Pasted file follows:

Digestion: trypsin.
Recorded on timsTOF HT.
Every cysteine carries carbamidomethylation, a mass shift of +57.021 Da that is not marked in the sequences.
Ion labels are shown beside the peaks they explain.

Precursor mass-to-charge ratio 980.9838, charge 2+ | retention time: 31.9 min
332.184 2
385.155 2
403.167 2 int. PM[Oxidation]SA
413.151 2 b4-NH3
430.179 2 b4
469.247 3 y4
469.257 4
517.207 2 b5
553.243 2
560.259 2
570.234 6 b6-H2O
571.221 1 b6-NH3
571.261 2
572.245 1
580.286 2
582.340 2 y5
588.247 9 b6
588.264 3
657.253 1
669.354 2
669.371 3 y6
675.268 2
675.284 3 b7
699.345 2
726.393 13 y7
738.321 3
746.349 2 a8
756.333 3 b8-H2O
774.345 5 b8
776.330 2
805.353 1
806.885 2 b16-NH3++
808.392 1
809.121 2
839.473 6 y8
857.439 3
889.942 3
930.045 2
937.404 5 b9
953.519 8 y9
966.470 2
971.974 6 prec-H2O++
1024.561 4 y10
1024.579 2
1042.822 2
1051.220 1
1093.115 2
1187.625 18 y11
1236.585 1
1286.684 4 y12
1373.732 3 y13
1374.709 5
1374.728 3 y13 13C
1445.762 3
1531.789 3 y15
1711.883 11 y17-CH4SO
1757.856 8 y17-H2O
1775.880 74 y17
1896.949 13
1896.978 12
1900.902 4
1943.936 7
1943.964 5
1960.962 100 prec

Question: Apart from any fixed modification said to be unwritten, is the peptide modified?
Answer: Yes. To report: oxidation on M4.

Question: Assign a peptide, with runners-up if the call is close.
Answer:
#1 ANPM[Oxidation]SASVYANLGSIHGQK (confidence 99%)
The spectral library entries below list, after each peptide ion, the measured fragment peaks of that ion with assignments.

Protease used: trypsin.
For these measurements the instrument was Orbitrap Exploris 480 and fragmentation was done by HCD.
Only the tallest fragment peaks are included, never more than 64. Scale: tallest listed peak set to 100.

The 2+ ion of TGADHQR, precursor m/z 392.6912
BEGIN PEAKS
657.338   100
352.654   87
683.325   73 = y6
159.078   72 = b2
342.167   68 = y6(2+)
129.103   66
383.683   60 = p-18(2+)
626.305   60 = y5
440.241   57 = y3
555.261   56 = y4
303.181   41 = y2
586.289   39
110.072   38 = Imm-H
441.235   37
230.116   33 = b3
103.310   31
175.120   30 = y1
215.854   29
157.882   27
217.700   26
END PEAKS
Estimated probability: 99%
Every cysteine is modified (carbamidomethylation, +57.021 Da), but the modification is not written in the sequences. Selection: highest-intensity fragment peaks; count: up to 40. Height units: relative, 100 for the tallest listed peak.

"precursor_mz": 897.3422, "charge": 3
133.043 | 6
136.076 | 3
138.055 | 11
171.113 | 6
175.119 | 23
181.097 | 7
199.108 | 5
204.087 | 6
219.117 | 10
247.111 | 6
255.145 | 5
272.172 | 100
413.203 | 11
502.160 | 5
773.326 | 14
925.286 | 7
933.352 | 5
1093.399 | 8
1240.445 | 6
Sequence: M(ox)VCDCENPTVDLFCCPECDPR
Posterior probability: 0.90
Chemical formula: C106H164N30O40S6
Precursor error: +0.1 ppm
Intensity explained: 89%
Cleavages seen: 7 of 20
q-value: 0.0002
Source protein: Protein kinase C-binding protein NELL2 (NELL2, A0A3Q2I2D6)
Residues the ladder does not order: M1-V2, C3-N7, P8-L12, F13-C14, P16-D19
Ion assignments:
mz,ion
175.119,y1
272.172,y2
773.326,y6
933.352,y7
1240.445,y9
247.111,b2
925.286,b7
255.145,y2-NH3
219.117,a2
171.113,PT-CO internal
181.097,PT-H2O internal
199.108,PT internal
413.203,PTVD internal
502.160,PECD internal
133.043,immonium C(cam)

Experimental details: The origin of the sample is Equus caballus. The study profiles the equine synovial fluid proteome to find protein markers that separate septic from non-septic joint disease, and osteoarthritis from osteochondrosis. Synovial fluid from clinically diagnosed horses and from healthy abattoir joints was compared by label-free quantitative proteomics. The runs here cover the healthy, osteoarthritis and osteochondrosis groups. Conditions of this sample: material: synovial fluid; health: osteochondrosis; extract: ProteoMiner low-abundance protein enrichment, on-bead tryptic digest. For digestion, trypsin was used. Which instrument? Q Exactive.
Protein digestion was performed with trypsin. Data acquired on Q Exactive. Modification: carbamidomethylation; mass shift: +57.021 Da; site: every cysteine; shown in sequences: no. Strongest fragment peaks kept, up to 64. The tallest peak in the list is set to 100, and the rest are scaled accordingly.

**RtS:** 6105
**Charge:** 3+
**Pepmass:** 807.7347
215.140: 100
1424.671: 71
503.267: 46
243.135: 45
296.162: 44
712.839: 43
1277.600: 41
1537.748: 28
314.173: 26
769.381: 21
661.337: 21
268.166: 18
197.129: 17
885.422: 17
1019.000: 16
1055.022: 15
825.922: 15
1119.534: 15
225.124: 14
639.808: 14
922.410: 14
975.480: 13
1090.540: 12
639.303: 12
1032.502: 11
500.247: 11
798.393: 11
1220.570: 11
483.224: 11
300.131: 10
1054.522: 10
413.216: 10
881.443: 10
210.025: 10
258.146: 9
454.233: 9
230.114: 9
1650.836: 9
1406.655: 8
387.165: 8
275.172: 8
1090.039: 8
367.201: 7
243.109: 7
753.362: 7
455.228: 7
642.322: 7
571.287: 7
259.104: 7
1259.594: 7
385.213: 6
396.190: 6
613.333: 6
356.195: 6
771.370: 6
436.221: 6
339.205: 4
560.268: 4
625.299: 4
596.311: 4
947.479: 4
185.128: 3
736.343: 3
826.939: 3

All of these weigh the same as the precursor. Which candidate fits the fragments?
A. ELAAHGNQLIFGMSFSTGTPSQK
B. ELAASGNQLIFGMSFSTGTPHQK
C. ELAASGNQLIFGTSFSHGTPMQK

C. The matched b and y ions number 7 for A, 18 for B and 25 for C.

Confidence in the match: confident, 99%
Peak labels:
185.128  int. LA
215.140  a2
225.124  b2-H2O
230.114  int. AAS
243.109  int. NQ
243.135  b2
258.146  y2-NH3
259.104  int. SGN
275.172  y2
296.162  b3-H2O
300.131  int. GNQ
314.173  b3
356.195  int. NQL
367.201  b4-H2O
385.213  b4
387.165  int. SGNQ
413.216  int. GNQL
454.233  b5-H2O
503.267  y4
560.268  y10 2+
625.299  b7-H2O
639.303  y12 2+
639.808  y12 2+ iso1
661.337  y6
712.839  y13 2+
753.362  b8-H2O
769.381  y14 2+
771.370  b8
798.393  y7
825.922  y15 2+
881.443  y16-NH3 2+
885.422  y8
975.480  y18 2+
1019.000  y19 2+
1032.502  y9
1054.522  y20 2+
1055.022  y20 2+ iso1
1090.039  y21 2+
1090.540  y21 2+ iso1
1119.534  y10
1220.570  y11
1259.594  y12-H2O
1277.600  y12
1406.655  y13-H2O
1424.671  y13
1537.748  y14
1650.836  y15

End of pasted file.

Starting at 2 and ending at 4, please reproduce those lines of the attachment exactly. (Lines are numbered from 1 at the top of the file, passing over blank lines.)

Recorded on timsTOF HT.
Every cysteine carries carbamidomethylation, a mass shift of +57.021 Da that is not marked in the sequences.
Ion labels are shown beside the peaks they explain.